Have an issue with Social Security benefits? As the baby-boomer population ages, the Social Security Administration’s (SSA) workload has increased and many SSA employees are retiring. We reported on SSA’s efforts to modernize the way it serves the public to address these challenges. We’ve also reported on steps SSA is taking to address service disruptions related to processing disability claims and appeals due to office closures during the pandemic. If you have a question or concern about your Social Security benefits, you can email or call SSA at 1-800-772-1213. 

Didn’t get your tax refund or have questions about your tax return? At the onset of the pandemic, IRS had to temporarily shut down its onsite operations, which included its mail processing facilities, and taxpayers had to wait longer for returns to be processed and to receive COVID-related economic relief. In July, we reported on IRS’s backlog of unprocessed returns and customer service issues involving its website and phone lines. IRS has taken steps to address COVID’s impacts on its operations and delays. However, if you still have questions about your return or need help on other tax-related issues, IRS’s Let Us Help You website provides customer service hotlines and other resources.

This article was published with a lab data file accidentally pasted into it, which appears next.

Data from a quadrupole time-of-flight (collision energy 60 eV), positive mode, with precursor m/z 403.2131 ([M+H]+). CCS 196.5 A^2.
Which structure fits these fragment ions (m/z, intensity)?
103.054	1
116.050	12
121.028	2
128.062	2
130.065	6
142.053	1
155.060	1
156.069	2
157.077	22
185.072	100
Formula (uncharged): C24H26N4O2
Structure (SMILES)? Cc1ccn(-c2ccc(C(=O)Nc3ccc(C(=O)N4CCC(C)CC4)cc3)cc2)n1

Need to report a tax cheat? Do you know someone who isn’t paying their fair share of taxes? The IRS Whistleblower Office pays rewards to those who provide credible information to IRS about tax cheats. Check out the IRS’s Whistleblower Office website to learn more about submitting information. Since 2011, we have reported on and made recommendations to IRS to help improve its whistleblower program. For example, in 2018, we reported that the whistleblower program has helped IRS collect billions in otherwise uncollected taxes. We also made recommendations to IRS on how to improve its documentation of whistleblower complaints and related data, which it implemented in 2019 and 2020.

Are you part of a military family and dissatisfied with your housing conditions? While the military provides housing for servicemembers and their families, the vast majority of this housing (99%) is built and maintained by private contractors. In March 2020, we reported concerns about how DOD monitors the conditions of this housing after reports from tenants of hazards, such as mold and pests. DOD is working to fully implement a “Tenant Bill of Rights” to reinforce its commitment to safe, quality, and well-maintained housing, among other initiatives. But if you are a military servicemember or family living in privatized housing with issues, the resources below can offer help:

GAO Contacts

Chuck Young
Chuck Young
Managing Director

Related Products

About Watchblog

GAO's mission is to provide Congress with fact-based, nonpartisan information that can help improve federal government performance and ensure accountability for the benefit of the American people. GAO launched its WatchBlog in January, 2014, as part of its continuing effort to reach its audiences—Congress and the American people—where they are currently looking for information.

The blog format allows GAO to provide a little more context about its work than it can offer on its other social media platforms. Posts will tie GAO work to current events and the news; show how GAO’s work is affecting agencies or legislation; highlight reports, testimonies, and issue areas where GAO does work; and provide information about GAO itself, among other things.

Please send any feedback on GAO's WatchBlog to